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HORNER v. PENN FRUIT CO. (07/19/51)

SUPERIOR COURT OF PENNSYLVANIA


July 19, 1951

HORNER
v.
PENN FRUIT CO.

COUNSEL

H. T. Reath, J. B. Martin, Duane, Morris & Heckscher, Philadelphia, for appellant.

Edward M. GoldsBorough, Joseph G. Feldman, Philadelphia, for appellee.

Before Rhodes, P. J., and Hirt, Reno, Ross, Arnold and Gunther, JJ., concurring. Dithrich, J., absent.

Author: Gunther

[ 169 Pa. Super. Page 474]

GUNTHER, Judge.

Richard Horner, appellee, instituted this action in trespass against the Penn Fruit Co., appellant, to recover damages for personal injuries sustained by appellee when he fell over a small express wagon on appellant's sidewalk. A verdict was rendered in favor of the appellee in the amount of $1,200. Motions for judgment n. o. v., and for a new trial, were filed, and this

[ 169 Pa. Super. Page 475]

    appeal is from the refusal of the court below to grant these motions, and the entry of the judgment on the verdict.

Appellant operates a food market at 5218 Market Street, Philadelphia. A number of youths with small express wagons usually congregate on appellant's sidewalk and solicit its customers to hire them to carry their packages in these wagons. Appellee was well aware of the presence of these boys on appellant's sidewalk, having made purchases at appellant's market on prior occasions. On June 19, 1948, as the appellee emerged from the appellant's market onto the sidewalk, one of these youths, endeavoring to solicit the appellee, caused his wagon to collide into the appellee who fell over it head-first and landed on his left elbow, thereby fracturing it.

In arguing the motion for judgment n. o. v., the appellant contends that the boys on the sidewalk were neither servants, agents, nor employees of the appellant, that appellant had no control over the actions of the boys at any time, nor could it refuse them permission to use the public sidewalk in front of its store, that being the function of the municipal authorities. The boys who were from eight to fourteen years of age solicited persons coming from the store, offering to carry their packages. Appellant admitted that the boys' action around the store made it difficult for customers to get in and out of the store, and on one occasion the police were called and the boys were limited in their area of solicitation to the curbstone. Appellant made some effort to control the actions of the boys but failed. Although the store authorities knew that the boys were continually going beyond the curbstone with their wagons to solicit their customers, there was not persistent effort to control the activities of the boys within limits and orderly fashion. Appellee's case comes within the rule of law in Section 318 of the Restatement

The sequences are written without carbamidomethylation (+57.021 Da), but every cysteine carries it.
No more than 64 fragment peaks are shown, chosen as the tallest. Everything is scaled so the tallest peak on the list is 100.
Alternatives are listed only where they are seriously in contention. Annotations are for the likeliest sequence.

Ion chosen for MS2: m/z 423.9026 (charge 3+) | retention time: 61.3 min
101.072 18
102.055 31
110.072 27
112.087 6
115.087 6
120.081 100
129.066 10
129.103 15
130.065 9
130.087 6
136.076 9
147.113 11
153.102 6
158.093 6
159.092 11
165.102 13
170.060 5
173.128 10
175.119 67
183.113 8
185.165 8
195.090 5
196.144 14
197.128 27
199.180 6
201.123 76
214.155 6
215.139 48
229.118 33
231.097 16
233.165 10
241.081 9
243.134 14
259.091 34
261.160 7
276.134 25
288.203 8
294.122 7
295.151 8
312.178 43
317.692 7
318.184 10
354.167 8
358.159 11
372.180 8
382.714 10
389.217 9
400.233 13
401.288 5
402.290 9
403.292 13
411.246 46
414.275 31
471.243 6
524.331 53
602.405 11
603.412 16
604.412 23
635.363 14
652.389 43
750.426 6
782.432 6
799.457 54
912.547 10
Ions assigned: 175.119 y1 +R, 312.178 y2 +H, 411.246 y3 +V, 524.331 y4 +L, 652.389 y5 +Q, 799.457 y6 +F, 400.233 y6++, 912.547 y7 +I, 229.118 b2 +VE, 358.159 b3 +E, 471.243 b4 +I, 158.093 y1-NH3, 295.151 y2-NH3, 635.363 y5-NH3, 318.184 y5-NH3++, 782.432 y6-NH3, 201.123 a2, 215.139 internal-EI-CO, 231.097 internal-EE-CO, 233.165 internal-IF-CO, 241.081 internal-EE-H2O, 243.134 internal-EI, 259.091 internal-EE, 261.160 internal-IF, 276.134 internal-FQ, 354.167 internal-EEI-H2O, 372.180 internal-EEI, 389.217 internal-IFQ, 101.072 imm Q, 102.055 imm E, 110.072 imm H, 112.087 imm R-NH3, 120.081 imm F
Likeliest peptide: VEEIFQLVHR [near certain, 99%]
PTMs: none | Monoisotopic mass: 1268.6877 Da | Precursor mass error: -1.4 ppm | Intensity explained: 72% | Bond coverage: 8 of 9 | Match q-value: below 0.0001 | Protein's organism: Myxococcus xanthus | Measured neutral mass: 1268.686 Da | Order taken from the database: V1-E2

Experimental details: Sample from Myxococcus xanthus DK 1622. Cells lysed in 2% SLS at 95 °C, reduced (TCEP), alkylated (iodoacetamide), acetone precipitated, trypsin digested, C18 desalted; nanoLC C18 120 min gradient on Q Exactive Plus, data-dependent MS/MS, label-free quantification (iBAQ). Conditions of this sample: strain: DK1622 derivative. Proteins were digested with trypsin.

[ 169 Pa. Super. Page 476]

    of Torts in that appellant permitted this condition to continue, a condition which involved a reasonable probability that an accident was likely to occur and did occur.

Appellant contends that even if it were negligent, the appellee was guilty of contributory negligence as a matter of law in that he failed to see the wagon which knocked him down, and therefore, the jury's verdict should be set aside. Under the facts and circumstances as disclosed by the record, the question of appellee's contributory negligence was clearly for the jury. It is true that the appellee testified that he had been to the appellant's market on many occasions and shopped there for over five years. However, the fact that he knew of the boys being present on the sidewalk would not of itself convict him of contributory negligence as a matter of law. The appellant obviously would not want appellee and others to remain away from their market because children congregated on its sidewalk. Appellee, as a business invitee, had a right to expect that appellant would use reasonable care in protecting him from injury. It is true that 'One who fails to notice an obviously dangerous condition on a sidewalk and is injured thereby is contributorily negligent as matter of law.' Bilger v. Great Atlantic & Pacific Tea Co., 316 Pa. 540, 543, 175 A. 496. But it is equally well established that this principle of law applies to obstructions that are stationary and fixed, and not to those in motion from place to place. Appellee testified that he did not see the boy and the wagon which knocked him down; that appellee had emerged from the food market 'just a couple of feet' when all of a sudden he was knocked down by a small delivery wagon pulled by a boy who was crying 'Take your order mister; take your order mister'. The question is, therefore, whether appellee did anything to help to bring about his injury. We are in accord with the

[ 169 Pa. Super. Page 477]

    court below that this question of contributory negligence was one for the jury and not one of law. This Court has often stated that a jury's verdict will be set aside only 'when it is inconceivable on any reasonable hypothesis that a mind desiring solely to reach a just and proper conclusion in accordance with the relevant governing principles of law * * * could determine in [plaintiff's] favor the controlling issue involved.' Foster v. Sol Greisler & Sons, Inc., 150 Pa. Super. 509, 511, 29 A.2d 103, 105; Keiser v. Philadelphia Transportation Company, 356 Pa. 366, 51 A.2d 715; Mazi v. McAnlis, 365 Pa. 114, 119, 74 A.2d 108.

We are of the opinion that the negligence of appellant and the contributory negligence of appellee were matters properly to be submitted to the jury and that the record discloses sufficient evidence to warrant the jury in finding as it did on both issues of fact.

Judgment affirmed.

19510719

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